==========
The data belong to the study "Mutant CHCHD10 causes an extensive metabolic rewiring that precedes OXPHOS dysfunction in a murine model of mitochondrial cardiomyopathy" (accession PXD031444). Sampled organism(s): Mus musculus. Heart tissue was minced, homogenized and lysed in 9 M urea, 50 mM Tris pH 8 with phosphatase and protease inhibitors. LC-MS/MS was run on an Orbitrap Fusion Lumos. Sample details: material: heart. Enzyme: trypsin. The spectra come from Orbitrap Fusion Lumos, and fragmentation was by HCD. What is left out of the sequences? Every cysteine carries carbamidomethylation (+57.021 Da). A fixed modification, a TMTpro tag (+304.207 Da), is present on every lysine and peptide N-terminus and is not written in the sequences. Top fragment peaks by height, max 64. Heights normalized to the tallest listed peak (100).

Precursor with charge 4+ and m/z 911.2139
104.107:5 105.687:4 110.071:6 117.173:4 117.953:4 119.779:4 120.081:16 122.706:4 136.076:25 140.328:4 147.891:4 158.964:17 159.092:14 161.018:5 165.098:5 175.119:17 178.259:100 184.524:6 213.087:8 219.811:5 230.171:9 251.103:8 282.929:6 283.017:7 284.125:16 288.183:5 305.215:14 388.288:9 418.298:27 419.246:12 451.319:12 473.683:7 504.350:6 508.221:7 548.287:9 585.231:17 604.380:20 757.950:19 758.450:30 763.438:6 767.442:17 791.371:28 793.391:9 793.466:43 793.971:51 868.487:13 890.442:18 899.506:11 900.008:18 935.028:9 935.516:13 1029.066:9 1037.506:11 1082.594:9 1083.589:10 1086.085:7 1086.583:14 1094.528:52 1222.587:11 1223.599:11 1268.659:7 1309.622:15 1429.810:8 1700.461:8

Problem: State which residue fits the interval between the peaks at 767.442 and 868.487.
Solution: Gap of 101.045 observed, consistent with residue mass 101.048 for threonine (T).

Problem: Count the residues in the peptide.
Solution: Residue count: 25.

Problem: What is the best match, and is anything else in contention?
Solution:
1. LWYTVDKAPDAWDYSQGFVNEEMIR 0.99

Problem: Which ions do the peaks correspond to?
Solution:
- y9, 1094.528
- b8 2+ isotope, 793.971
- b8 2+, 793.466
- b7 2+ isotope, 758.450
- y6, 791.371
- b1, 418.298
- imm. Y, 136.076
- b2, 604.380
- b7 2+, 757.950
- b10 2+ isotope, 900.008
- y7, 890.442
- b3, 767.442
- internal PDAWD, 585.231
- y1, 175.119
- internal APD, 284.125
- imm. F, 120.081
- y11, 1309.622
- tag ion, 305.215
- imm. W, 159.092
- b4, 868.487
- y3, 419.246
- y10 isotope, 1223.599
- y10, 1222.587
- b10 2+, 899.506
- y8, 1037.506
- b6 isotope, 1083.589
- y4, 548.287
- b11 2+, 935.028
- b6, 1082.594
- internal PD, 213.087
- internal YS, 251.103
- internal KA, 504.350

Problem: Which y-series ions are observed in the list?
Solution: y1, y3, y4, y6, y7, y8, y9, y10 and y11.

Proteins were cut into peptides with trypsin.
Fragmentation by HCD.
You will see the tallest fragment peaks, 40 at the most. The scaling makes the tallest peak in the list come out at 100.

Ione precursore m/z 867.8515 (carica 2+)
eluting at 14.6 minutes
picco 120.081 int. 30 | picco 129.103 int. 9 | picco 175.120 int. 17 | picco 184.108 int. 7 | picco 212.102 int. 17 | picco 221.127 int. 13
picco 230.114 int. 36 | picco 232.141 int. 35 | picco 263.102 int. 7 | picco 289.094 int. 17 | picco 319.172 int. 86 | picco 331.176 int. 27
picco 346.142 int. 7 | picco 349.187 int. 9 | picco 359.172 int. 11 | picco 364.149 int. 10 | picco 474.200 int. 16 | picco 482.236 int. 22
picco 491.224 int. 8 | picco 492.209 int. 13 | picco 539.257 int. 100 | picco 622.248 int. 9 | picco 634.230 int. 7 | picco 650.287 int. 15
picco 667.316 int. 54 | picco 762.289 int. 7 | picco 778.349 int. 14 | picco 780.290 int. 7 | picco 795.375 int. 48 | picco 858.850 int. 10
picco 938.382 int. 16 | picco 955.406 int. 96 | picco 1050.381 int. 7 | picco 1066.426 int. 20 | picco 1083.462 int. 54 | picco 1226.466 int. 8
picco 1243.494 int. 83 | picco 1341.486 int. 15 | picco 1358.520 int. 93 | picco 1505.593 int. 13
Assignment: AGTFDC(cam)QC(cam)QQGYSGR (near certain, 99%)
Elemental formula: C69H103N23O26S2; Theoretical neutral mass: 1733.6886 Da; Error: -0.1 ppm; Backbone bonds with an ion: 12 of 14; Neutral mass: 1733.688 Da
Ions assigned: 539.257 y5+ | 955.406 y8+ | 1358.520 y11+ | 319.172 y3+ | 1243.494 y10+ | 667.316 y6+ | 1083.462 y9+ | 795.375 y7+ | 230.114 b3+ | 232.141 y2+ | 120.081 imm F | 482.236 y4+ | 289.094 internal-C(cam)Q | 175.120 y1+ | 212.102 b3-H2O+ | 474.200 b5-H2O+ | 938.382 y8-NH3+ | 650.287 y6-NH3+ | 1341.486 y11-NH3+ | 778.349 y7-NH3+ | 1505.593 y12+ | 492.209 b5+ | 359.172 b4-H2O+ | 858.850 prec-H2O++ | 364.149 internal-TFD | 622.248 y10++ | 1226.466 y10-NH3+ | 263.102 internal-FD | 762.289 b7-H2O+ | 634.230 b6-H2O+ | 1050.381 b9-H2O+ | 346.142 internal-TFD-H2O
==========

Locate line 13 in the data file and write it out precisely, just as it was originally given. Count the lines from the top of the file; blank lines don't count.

- y9, 1094.528